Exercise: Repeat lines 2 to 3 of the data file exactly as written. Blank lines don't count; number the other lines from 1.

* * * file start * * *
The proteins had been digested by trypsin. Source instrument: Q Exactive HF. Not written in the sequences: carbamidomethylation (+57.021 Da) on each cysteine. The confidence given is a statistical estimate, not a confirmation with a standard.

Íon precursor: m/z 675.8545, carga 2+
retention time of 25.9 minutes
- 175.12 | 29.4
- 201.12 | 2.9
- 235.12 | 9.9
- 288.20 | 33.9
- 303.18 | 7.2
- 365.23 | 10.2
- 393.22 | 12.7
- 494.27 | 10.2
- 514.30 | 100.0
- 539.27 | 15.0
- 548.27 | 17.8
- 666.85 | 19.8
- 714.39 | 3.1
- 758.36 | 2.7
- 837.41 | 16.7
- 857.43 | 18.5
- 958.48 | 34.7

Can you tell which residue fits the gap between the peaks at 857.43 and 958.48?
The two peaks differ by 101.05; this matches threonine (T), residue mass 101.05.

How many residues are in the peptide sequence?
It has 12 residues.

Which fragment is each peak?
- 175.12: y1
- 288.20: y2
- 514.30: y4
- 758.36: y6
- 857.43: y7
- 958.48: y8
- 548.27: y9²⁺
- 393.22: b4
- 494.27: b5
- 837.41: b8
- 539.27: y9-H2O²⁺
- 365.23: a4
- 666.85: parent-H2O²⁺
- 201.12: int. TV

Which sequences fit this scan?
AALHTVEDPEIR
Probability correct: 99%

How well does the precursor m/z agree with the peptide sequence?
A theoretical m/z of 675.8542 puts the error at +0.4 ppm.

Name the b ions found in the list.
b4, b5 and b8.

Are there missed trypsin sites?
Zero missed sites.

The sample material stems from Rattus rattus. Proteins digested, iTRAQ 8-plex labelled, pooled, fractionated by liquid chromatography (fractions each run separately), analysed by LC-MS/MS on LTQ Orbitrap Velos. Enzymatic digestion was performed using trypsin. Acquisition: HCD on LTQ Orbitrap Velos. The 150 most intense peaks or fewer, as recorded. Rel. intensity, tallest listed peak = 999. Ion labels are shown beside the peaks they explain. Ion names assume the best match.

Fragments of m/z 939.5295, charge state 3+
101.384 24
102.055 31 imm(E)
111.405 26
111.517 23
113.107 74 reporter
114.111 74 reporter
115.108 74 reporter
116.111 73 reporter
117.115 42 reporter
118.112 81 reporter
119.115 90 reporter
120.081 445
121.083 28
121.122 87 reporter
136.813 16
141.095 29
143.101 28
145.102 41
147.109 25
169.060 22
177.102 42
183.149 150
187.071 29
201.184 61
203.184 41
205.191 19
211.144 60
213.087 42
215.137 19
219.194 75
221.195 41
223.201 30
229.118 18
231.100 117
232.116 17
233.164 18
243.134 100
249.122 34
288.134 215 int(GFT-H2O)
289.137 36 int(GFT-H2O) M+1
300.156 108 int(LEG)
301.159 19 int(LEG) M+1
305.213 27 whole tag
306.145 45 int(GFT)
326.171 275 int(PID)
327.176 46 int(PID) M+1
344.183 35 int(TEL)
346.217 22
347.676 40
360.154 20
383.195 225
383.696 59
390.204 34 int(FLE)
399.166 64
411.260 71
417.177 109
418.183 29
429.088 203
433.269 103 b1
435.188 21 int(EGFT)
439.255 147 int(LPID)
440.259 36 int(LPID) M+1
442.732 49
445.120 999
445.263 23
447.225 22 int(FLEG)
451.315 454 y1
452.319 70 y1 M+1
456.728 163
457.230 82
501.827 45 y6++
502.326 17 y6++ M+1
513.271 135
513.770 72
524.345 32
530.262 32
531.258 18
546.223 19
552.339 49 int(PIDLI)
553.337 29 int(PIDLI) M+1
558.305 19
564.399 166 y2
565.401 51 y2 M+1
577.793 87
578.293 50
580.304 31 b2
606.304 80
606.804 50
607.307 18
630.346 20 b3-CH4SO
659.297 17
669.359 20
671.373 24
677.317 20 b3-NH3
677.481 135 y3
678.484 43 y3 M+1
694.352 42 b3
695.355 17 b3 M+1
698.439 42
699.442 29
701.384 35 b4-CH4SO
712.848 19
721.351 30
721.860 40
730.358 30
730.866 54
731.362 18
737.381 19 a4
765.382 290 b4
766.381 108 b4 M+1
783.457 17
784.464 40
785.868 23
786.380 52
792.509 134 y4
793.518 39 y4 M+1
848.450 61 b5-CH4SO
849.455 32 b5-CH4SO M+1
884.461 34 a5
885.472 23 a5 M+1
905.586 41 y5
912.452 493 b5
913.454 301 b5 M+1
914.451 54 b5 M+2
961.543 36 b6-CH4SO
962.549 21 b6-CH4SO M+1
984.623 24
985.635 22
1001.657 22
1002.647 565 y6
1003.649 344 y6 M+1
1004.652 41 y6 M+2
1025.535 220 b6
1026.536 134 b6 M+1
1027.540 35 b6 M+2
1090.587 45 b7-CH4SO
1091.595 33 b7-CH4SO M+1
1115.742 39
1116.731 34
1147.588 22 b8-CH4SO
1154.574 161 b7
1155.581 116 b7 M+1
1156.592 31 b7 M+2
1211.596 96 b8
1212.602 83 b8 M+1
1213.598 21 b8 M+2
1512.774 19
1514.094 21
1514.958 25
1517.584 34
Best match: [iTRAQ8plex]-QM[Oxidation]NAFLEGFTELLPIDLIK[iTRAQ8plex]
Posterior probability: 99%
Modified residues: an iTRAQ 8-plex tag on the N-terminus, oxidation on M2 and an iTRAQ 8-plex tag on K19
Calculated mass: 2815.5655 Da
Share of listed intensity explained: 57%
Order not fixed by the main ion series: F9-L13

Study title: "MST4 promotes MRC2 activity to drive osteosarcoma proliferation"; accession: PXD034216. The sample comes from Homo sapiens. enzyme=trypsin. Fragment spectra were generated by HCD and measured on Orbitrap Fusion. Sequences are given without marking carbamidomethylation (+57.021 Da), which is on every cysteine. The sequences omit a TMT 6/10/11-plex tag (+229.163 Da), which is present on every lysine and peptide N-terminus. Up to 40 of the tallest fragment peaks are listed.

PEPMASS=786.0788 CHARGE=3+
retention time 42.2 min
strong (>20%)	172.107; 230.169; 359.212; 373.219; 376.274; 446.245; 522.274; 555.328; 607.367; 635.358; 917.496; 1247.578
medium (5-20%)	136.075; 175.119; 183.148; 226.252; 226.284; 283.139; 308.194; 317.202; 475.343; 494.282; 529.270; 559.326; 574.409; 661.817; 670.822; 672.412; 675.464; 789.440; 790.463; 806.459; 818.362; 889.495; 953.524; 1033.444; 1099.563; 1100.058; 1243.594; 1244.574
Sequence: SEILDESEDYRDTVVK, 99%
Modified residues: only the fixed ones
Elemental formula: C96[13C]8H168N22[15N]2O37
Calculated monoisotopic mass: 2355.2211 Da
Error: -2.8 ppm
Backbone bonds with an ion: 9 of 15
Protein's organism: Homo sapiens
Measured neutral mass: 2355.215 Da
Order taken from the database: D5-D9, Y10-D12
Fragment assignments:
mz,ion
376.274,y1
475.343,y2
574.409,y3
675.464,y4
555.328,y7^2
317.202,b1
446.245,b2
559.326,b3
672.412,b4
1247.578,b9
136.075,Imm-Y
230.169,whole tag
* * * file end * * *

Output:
Íon precursor: m/z 675.8545, carga 2+
retention time of 25.9 minutes